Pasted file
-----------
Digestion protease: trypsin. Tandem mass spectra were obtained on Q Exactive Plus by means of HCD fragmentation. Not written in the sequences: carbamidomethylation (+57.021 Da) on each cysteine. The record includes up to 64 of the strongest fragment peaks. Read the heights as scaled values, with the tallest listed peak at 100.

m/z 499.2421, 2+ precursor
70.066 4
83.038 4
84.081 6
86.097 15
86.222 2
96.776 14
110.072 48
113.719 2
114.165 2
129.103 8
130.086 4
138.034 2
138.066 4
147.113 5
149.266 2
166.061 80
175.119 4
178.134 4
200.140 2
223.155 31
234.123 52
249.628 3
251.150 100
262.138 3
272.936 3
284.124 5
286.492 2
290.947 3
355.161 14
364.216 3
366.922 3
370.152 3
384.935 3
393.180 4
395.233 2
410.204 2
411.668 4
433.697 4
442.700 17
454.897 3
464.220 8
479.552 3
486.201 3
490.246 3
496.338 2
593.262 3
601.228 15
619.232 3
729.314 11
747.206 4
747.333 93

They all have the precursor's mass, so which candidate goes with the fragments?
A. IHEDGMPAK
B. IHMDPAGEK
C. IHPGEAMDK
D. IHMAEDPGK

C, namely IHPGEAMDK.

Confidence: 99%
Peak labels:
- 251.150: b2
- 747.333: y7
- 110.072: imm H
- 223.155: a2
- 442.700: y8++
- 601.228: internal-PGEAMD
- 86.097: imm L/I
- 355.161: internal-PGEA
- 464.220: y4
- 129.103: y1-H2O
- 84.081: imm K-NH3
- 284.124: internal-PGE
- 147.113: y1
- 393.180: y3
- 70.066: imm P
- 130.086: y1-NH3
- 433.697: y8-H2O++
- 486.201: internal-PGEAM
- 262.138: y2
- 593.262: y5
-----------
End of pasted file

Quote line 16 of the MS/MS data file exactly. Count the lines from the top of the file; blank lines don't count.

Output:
147.113 5